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Dear John (2010)

Rating: 6/10

I could possibly be the only female I know who hasn’t seen and cried about The Notebook. I’m just not the Nicholas Sparks type—not that I’m knocking it, I just usually don’t choose the weepy romance when deciding on entertainment. This one intrigued me, though—it unseated the big blue behemoth of Avatar, after all—so I figured it had to have something going for it. What I found was that it’s not horrible, but it’s nothing all that remarkable, either.

When first we meet Special Forces Army Sergeant John Tyree (Channing Tatum), he is home for two weeks, on leave from serving in Germany. An incident with the ocean and a purse leads to his introduction to Spring Breaker Savannah Curtis (Amanda Seyfried), and of course they fall for each other while building a Habitat for Humanity house. After their week together, she goes back to school and he goes back to Germany, promising to write to each other all the time. Then 9/11 happens, and John chooses his duty to country over love, setting in motion decisions that affect the rest of their lives.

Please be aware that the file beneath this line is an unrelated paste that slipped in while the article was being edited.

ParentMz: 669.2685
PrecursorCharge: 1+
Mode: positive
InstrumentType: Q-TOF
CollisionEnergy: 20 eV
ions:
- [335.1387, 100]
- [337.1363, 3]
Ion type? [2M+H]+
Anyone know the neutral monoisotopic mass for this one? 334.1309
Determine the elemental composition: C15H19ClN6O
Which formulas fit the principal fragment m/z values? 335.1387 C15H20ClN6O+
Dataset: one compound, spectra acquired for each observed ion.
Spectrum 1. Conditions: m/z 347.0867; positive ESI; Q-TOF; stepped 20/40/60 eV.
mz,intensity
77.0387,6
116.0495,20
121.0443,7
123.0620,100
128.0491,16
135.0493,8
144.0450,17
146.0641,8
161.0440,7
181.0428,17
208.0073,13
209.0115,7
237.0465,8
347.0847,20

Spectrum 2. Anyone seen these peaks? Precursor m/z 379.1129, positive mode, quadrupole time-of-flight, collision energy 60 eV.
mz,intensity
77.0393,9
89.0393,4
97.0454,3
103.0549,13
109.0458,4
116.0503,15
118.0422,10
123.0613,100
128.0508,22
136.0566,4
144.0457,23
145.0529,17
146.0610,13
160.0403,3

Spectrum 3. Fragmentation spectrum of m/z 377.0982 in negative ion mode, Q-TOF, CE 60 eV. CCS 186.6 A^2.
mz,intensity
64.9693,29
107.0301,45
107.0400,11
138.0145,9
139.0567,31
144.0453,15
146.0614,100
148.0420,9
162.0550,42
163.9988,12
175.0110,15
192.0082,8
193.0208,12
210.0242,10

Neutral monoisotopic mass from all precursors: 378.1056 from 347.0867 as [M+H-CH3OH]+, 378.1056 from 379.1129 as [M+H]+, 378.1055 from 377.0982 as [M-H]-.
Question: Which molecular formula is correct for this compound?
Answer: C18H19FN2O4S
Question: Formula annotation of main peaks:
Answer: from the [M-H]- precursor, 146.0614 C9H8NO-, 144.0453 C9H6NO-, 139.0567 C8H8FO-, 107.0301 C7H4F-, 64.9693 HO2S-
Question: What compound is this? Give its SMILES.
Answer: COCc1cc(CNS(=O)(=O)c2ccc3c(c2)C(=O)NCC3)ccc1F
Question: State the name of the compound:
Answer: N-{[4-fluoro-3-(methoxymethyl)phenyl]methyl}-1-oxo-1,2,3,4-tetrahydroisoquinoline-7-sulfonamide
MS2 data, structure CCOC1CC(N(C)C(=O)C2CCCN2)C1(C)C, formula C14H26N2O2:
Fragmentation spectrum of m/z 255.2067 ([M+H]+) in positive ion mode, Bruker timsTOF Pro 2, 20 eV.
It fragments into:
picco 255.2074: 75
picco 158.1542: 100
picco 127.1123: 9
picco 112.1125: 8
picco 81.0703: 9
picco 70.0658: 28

It’s all very melodramatic in its way, but the major players, at least, seem to give it their all. I wasn’t sure, at first, about Tatum—it’s hard to tell if he’s a bad actor who’s just very stiff and wooden, or if he’s a fairly decent actor who does a good job playing a typically reserved military guy. I chose to give him the benefit of the doubt and chalk his demeanor up to his character, as he does display some actual genuine emotion in a turning point scene with his father (the always brilliant former Oscar nominee Richard Jenkins, whose slightly autistic coin collecting father is really the stand-out here in a film supposedly about two youngsters in love), and he certainly looks the part. Amanda Seyfried seems a little more comfortable as a romantic lead, having proven her versatility in roles that run the gamut from Mamma Mia! to Jennifer’s Body, and she’s got that perfect combination of beauty and perk that makes her appealing to men without alienating women. Again, I never read the source material, so in that regard, I can’t comment. From what I can see, though, Dear John the film seems to hit on all the emotional peaks and valleys it’s supposed to, and if you’re a fan of the sweet romantic drama with a melancholy ending genre, you should pull out some tissues and get ready to cry a bit.

It's Got: Richard Jenkins, Cute leads, Tears

It Needs: A little better structure, Audiences not looking for a re-do of the book


Two appealing leads and a superb performance from Richard Jenkins make this weeper more watchable than I’d expected.